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Discussion Starter #1
When installing stone veneer outdoors, should the gaps between the stones be filled at the same time as the stones are installed, or is it ok to wait days or even a week or two?

My preference is to get all the stones installed first, then come back and fill the gaps another day.

Thanks
 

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me, too ! we wait IF that's the needed appearance,,, if not, we'll do it all at same time,,, coming back's more costly to clients
 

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I have only seen the gaps pointed later.
 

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On the topic of stone veneer (cultured stone) installation, I thought I would throw in my own two cents on how to install stone so that it does not start falling off in a few years.
Where I live in Ohio, I have witnessed many occurrences of stone veneer beginning to separate and randomly falling off of the structure after a few years (5 - 15 years.) It turns out that moisture (rain, dampness) finds its way behind the stone and mortar (both stone and mortar are porous.) The moisture causes the plywood or OSB sheathing behind the stone to rot locally around the nails that fasten the lath to the sheathing. This allows the nails and lath to pull away, and then the stones start falling.
The solution is to install icegard (rather than weatherproof house wrap) on the entire sheathing surface before the lath is installed. When you nail on the lath, the icegard seals the nail holes, preventing moisture from wicking along the nails and rotting the wood locally in the nail hole.
There are also expensive concrete sealers that you can apply to the finished stone surface to try and slow the moisture intrusion. These sealers certainly can help, but I like the idea of protecting the sheathing and nail holes right at the source.
 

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Discussion Starter #5
On the topic of stone veneer (cultured stone) installation, I thought I would throw in my own two cents on how to install stone so that it does not start falling off in a few years.
Where I live in Ohio, I have witnessed many occurrences of stone veneer beginning to separate and randomly falling off of the structure after a few years (5 - 15 years.) It turns out that moisture (rain, dampness) finds its way behind the stone and mortar (both stone and mortar are porous.) The moisture causes the plywood or OSB sheathing behind the stone to rot locally around the nails that fasten the lath to the sheathing. This allows the nails and lath to pull away, and then the stones start falling.
The solution is to install icegard (rather than weatherproof house wrap) on the entire sheathing surface before the lath is installed. When you nail on the lath, the icegard seals the nail holes, preventing moisture from wicking along the nails and rotting the wood locally in the nail hole.
There are also expensive concrete sealers that you can apply to the finished stone surface to try and slow the moisture intrusion. These sealers certainly can help, but I like the idea of protecting the sheathing and nail holes right at the source.

Thanks for the tip. Makes sense. On my project I'm putting the veneer over a cinder block retaining wall. So I guess I might run into other problems in a few years, but rotted OSB and Nail Pops won't be my downfall. :smile:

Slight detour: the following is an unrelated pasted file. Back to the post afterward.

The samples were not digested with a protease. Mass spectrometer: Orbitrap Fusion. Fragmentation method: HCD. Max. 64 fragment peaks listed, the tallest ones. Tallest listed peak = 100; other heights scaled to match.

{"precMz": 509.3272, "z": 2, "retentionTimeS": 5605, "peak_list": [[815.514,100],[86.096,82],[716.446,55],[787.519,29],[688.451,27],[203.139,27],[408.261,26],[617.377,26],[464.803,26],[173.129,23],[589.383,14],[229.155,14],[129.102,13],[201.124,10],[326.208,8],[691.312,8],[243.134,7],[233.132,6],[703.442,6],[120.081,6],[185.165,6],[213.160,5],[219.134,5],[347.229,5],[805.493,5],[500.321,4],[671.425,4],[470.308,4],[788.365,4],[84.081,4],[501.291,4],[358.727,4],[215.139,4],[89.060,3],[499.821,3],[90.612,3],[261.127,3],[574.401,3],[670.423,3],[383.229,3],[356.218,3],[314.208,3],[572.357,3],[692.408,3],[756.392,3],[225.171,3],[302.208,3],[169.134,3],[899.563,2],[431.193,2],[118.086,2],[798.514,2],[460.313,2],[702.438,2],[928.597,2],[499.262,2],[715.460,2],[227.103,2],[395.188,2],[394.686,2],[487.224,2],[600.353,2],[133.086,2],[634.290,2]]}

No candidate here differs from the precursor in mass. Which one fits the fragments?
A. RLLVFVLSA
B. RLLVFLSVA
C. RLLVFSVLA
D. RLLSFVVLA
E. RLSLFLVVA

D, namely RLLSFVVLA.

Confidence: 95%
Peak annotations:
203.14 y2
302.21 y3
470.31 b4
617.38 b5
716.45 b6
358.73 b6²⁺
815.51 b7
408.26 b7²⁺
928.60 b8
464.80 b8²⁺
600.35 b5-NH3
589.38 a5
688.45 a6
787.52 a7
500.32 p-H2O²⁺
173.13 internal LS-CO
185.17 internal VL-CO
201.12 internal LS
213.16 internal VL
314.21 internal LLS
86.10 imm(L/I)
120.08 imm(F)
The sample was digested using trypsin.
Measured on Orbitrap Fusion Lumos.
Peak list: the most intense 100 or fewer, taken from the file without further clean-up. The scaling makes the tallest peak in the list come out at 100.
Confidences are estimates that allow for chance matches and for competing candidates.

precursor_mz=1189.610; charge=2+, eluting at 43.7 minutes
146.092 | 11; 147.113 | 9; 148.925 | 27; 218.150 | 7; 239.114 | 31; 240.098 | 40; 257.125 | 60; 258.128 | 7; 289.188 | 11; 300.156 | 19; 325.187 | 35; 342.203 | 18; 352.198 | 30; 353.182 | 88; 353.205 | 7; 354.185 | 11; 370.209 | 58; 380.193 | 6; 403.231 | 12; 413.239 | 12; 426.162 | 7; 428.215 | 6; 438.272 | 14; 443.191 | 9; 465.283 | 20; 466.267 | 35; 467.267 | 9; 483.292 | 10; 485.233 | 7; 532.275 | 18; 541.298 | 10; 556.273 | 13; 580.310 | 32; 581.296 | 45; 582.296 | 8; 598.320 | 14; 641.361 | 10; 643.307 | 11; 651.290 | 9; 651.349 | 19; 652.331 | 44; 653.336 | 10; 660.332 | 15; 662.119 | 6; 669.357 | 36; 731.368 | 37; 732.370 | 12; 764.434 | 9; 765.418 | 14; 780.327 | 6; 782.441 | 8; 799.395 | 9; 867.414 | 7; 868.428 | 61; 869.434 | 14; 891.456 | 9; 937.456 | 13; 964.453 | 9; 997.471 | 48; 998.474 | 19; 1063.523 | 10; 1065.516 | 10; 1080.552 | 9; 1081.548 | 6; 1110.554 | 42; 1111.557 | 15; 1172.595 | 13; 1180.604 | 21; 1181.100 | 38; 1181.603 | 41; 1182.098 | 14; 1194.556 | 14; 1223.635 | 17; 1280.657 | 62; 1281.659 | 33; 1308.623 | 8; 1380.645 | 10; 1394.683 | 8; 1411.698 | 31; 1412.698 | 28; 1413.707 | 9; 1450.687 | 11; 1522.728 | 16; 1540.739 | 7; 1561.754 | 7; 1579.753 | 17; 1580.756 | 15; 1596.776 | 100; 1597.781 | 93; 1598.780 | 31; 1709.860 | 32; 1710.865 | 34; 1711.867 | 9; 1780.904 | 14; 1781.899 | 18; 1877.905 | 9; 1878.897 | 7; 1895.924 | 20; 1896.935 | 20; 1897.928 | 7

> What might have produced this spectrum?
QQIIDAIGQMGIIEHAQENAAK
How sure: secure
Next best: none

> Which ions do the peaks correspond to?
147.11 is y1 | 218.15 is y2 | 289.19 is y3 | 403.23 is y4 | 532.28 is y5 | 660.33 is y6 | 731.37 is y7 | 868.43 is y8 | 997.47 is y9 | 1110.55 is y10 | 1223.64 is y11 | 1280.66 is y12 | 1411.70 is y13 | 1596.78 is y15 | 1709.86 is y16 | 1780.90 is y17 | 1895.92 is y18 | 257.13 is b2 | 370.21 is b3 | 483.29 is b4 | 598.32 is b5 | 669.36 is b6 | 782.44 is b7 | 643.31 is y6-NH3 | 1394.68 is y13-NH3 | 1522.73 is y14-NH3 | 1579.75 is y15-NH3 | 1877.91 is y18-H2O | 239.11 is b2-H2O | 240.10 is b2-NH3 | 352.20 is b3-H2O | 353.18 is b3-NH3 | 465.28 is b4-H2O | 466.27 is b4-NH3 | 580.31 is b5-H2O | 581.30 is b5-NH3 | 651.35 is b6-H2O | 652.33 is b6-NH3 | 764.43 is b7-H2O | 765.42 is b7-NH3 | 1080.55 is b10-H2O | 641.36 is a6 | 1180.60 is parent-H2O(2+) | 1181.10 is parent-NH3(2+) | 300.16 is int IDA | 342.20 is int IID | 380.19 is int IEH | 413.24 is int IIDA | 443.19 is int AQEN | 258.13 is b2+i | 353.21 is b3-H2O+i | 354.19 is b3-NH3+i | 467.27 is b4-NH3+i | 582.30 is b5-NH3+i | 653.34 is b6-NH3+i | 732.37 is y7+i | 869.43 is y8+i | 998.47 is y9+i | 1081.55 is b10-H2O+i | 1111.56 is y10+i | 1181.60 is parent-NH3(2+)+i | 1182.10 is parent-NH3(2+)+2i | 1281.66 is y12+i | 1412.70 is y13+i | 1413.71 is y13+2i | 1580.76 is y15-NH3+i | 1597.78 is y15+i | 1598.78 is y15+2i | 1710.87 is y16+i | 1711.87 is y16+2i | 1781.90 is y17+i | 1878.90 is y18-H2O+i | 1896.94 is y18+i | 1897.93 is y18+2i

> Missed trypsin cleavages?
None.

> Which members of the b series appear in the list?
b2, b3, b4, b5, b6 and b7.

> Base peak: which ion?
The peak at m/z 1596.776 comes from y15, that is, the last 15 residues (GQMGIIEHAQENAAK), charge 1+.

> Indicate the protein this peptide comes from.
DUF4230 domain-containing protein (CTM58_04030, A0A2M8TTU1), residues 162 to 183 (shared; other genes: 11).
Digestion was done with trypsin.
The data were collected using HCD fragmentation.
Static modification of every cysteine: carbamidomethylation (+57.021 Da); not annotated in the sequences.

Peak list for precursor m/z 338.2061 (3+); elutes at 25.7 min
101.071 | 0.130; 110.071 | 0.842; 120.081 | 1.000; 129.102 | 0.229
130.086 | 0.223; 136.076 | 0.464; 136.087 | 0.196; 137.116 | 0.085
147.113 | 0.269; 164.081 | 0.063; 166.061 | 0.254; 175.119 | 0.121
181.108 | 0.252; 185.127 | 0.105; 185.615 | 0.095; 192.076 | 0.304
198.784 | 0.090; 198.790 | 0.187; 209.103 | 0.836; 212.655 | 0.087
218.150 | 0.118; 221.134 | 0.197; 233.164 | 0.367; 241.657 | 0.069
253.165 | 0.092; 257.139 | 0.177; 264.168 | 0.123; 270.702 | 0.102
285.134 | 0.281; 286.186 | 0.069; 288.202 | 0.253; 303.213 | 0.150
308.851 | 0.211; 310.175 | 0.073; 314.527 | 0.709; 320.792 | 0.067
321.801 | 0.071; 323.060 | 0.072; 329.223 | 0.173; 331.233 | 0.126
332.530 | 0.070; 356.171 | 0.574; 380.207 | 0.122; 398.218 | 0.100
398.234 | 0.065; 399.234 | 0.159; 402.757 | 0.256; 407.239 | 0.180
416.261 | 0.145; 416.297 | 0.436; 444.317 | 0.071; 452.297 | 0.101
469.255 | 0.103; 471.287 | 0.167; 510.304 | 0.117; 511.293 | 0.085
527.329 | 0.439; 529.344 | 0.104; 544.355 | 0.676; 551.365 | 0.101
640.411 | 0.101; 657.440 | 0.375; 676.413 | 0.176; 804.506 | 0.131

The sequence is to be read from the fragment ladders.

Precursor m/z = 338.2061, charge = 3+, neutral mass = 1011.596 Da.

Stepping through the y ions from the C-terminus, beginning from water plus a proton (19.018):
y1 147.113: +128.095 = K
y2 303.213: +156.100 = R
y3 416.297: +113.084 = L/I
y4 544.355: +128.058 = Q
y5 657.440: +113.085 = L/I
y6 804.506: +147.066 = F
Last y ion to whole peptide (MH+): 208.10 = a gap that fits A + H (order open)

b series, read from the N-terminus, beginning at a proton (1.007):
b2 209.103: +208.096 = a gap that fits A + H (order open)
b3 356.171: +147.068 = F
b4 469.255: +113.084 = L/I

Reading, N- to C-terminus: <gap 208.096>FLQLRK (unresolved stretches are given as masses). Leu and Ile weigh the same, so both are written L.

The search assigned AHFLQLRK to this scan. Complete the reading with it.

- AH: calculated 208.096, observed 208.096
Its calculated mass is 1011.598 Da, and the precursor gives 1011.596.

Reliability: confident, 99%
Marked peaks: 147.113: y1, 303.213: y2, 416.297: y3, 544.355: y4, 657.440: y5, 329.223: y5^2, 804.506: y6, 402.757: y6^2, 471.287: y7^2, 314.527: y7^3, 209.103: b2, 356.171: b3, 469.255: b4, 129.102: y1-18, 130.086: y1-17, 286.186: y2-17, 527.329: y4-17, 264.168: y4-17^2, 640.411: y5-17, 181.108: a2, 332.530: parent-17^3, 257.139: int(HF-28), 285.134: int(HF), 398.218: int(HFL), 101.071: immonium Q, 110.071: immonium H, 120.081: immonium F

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Concrete & Masonry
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When installing stone veneer outdoors, should the gaps between the stones be filled at the same time as the stones are installed, or is it ok to wait days or even a week or two?

My preference is to get all the stones installed first, then come back and fill the gaps another day.

Thanks
Not a problem at all. In fact, I laid a bunch of extra/mixed/leftover stone on a garden shed at our shop about 10-12 years ago, I still haven't groutet the joints. One of these days........
 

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Concrete & Masonry
Joined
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3,874 Posts
On the topic of stone veneer (cultured stone) installation, I thought I would throw in my own two cents on how to install stone so that it does not start falling off in a few years.
Where I live in Ohio, I have witnessed many occurrences of stone veneer beginning to separate and randomly falling off of the structure after a few years (5 - 15 years.) It turns out that moisture (rain, dampness) finds its way behind the stone and mortar (both stone and mortar are porous.) The moisture causes the plywood or OSB sheathing behind the stone to rot locally around the nails that fasten the lath to the sheathing. This allows the nails and lath to pull away, and then the stones start falling.
The solution is to install icegard (rather than weatherproof house wrap) on the entire sheathing surface before the lath is installed. When you nail on the lath, the icegard seals the nail holes, preventing moisture from wicking along the nails and rotting the wood locally in the nail hole.
There are also expensive concrete sealers that you can apply to the finished stone surface to try and slow the moisture intrusion. These sealers certainly can help, but I like the idea of protecting the sheathing and nail holes right at the source.
It's generally a little more complex than leakage at fasteners. Look into "solar driven moisture in masonry veneers" to get a better sense of the issue. I don't personally believe that "ice and water barrier" is the perfect solution, I think that rain screens are a better option.

But, I do agree that it is a major problem.
 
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